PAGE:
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Re: Load combination 7. .6D+W+H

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One thing I have also checked is that the modulus of rupture of the
slab area resisting the uplift is not exceeded. I discount the slab
past any control joints as being effective.

Will

On Wed, Nov 5, 2008 at 11:26 AM, Harold Sprague <spraguehope(--nospam--at)hotmail.com> wrote:
> Because PEMB's have little DL, uplift resistance can be a problem.  Uplift
> resistance in the PEMB world is resisted by the footings with:
> 1.  The dead load of the footing
> 2.  The dead load of the soil and slab above the footing
> 3.  The shear resistance offered by the slab and footing
>
> In this manner you can have additional uplift resistance by spreading the
> uplift load out over a greater area predicated on the shear strength of the
> soil and slab.  Additional reinforcing can provide more shear resistance in
> the slab.  If more resistance is required, the foundation can be lowered to
> engage more soil.
>
> Regards, Harold Sprague
>
>
>
>> Subject: RE: Load combination 7. .6D+W+H
>> Date: Tue, 4 Nov 2008 09:44:39 -0800
>> From: YI(--nospam--at)summit-sr.com
>> To: seaint(--nospam--at)seaint.org
>>
>> I had a project recently where we designed the foundation for a metal
>> building. I used 0.6D load combination while keeping a 1.5 uplift
>> ratio. It was a big footing, and I wasn't quite convinced if this was
>> necessary. But I couldn't find any language about this one way or
>> another, in IBC / ASCE7.
>>
>>
>> YI YANG, S.E.
>>
>>
>> Do you really need to print this email?
>> -----Original Message-----
>> From: William Haynes [mailto:gtg740p(--nospam--at)gmail.com]
>> Sent: Tuesday, November 04, 2008 9:02 AM
>> To: seaint(--nospam--at)seaint.org
>> Subject: Re: Load combination 7. .6D+W+H
>>
>> The combination is for stability too. You use the combination 0.6D+W+H
>> and that is it. You don't have to subsequently use a 1.5 safety factor
>> or any additional dead load factors for stability after you have applied
>> the 0.6D+W+H load combination (it's not cumulative).
>>
>> Footing weights and retaining wall dead loads must also be multiplied by
>> 0.6 when using this combination, it's not just for concrete columns.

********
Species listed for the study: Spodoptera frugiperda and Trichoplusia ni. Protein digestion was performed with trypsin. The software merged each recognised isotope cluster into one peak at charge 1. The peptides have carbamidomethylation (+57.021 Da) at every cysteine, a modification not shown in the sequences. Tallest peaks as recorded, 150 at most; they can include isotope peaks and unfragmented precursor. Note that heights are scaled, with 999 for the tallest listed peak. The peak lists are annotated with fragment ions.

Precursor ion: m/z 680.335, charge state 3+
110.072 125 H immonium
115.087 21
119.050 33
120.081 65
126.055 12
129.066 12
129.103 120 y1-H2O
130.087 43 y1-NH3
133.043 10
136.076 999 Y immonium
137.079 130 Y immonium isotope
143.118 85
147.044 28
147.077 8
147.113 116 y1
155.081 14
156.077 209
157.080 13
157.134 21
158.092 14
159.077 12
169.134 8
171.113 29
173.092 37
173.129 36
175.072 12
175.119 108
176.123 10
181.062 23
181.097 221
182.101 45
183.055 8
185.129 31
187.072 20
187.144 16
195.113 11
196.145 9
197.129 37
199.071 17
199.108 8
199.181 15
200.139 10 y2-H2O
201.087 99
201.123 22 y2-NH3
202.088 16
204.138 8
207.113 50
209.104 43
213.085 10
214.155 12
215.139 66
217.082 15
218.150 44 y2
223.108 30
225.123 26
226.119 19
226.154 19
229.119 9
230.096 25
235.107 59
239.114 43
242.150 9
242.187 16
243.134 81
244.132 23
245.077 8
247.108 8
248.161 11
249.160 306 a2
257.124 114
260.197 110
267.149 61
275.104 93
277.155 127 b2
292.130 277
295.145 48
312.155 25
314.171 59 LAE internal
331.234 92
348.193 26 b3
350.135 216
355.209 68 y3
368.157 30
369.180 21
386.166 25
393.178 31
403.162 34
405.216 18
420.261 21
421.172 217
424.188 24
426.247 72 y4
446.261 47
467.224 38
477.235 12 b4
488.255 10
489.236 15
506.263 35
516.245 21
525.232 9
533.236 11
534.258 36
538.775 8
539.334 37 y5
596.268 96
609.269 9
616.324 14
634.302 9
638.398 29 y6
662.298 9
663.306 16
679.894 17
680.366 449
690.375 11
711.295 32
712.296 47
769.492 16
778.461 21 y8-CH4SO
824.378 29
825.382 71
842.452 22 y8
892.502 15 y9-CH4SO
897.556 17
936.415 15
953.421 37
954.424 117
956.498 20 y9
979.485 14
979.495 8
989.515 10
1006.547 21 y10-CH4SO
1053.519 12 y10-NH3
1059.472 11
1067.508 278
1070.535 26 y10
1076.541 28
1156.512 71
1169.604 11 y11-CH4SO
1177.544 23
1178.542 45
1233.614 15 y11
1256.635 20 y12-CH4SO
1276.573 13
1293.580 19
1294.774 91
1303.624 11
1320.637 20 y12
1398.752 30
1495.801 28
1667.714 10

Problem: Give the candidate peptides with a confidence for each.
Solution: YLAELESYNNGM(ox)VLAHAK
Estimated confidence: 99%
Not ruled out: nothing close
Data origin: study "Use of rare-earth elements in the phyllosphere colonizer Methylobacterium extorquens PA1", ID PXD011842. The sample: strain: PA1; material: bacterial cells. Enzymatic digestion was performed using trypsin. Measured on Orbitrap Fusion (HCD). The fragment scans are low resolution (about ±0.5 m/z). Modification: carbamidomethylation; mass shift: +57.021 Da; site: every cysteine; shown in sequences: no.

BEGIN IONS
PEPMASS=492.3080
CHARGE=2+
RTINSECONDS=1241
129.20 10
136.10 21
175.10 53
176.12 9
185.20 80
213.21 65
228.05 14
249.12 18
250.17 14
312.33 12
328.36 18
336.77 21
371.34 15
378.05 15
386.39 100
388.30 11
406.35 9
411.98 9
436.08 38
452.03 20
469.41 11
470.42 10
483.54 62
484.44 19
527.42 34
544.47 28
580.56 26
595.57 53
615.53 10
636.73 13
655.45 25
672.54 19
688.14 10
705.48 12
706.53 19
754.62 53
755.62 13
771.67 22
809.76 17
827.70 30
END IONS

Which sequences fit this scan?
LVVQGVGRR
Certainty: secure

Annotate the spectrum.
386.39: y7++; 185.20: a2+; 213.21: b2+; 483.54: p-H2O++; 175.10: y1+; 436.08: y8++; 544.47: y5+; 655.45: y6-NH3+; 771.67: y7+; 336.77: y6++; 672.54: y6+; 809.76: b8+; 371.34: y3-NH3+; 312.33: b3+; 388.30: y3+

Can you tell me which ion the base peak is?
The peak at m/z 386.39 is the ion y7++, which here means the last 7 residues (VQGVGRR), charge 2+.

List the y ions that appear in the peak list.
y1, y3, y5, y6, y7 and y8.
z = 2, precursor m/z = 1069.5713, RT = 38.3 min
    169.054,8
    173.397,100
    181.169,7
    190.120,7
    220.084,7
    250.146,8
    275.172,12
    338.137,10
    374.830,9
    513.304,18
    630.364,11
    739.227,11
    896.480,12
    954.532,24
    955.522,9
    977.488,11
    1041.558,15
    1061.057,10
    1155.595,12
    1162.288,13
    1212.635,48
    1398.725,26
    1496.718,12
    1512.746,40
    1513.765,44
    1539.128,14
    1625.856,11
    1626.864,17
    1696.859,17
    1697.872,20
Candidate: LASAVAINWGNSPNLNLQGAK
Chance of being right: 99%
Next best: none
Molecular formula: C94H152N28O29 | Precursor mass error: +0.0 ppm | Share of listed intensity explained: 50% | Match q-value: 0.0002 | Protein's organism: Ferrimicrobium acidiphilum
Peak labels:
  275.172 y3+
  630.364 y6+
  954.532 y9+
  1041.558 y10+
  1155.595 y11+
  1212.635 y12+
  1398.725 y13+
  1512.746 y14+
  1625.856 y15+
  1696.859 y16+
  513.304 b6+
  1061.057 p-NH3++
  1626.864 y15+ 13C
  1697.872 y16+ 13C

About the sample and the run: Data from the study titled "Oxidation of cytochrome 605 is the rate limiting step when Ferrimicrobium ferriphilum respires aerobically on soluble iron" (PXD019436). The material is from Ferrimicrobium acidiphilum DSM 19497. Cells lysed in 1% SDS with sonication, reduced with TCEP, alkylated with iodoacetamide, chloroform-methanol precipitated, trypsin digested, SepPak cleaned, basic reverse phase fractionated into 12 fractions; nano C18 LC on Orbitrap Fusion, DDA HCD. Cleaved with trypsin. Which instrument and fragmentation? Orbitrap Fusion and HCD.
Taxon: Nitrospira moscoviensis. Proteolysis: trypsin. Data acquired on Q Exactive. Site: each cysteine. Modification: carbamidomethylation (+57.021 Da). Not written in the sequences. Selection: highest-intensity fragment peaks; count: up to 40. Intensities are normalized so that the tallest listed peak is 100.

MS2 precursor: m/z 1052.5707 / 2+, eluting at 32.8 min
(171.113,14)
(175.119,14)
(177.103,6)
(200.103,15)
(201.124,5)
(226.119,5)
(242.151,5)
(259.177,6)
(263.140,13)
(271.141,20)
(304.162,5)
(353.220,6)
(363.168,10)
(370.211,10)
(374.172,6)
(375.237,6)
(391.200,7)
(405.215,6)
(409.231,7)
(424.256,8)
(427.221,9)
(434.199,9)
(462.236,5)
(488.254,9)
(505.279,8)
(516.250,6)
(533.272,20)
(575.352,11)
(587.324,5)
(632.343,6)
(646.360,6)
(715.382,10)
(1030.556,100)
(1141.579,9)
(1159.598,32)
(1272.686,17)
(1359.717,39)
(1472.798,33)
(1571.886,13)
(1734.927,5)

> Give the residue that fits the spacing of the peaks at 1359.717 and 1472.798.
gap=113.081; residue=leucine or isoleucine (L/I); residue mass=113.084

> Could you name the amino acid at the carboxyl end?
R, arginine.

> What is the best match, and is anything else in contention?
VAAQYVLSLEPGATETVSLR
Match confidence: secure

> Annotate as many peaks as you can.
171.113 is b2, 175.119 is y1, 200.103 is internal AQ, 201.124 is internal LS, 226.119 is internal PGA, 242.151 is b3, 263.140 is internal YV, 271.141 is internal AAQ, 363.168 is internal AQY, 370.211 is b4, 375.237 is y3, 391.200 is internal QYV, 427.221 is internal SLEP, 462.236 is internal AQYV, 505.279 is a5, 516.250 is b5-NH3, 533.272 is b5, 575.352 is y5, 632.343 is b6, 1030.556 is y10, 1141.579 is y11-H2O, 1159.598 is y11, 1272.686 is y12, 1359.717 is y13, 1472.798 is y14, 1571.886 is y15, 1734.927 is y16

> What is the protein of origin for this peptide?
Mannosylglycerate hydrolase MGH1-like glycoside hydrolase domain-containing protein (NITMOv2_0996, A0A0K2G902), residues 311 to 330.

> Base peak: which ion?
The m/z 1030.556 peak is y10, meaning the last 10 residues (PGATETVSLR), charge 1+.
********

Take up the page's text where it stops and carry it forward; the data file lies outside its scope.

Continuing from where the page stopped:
>> This combination applies to uplift and overturning. Dividing
>> 1/0.6=1.67 so the traditional 1.5 safety factor is more than accounted
>> for already.
>>
>> Will
>>
>>
>> On Tue, Nov 4, 2008 at 11:35 AM, Joseph Eribarne
>> <jeribarnese(--nospam--at)bak.rr.com> wrote:
>> > Sirs:
>> >
>> >
>> >
>> > We have some confusion on the application of ASCE7 ASD load
>> > combination 7, .6D+W+H.
>> >
>> >
>> >
>> > ASCE 7 Section 2.1 indicates that the load combinations shall be used
>> > for "a particular construction material throughout the structure." I
>> > understand that the .6D allows for the sometimes overestimating of the
>>
>> > dead load and that concrete columns, for example, should be
>> > proportioned for this load case as the reduced dead load sometimes
>> leads to the governing condition.
>> > Are these load combinations for the design of the materials only or
>> > are they also to be used for the overall stability of the structure
>> itself.
>> >
>> >
>> >
>> > Two quick examples:
>> >
>> > 1) We do many light framed steel structures and also foundation
>> design
>> > for prefabricated metal buildings. If, for example, the resulting
>> > .6D+W load combination results in a 6000# uplift, how much concrete
>> > footing weight (along with slab and soil overburden) must be placed.
>> > Is it 6000# or must it be 10000#. The latter will result in
>> > inordinately large footing on a very small building using a factor of
>> > .6D on a material weight that is known quite accurately with very
>> little chance of over estimating its weight.
>> > Anchor bolts and any attachments of course, should be designed for the
>>
>> > full .6D+W load.
>> >
>> > 2) Retaining walls: Must the retaining wall stability also be
>> designed
>> > for this case. Should there be a case where the unit weight of the
>> > wall, footing and soil is reduced 40% by using a .60 factor to resist
>> > overturning. This would even be more magnified where the retaining
>> > wall extends above grade and receives wind load (or is all of this
>> > ignored and the traditional FS of 1.5 is used for sliding and
>> > overturning? Or is it
>> > cumulative?) Or even just a free standing 8' high block wall fence
>> > receiving wind load. Should overturning be checked by reducing the
>> > unit weights of the wall? When using a program such as Retain Pro,
>> > one should redefine the unit weight of the materials to .6 of their
>> actual values?
>> >
>> > Again, I am asking about the overall stability of the structure, not
>> > the design of a particular element.
>> >
>> > Thanks for reading this and for your thoughts in advance.
>> >
>> >
>> >
>> > Joe Eribarne
>>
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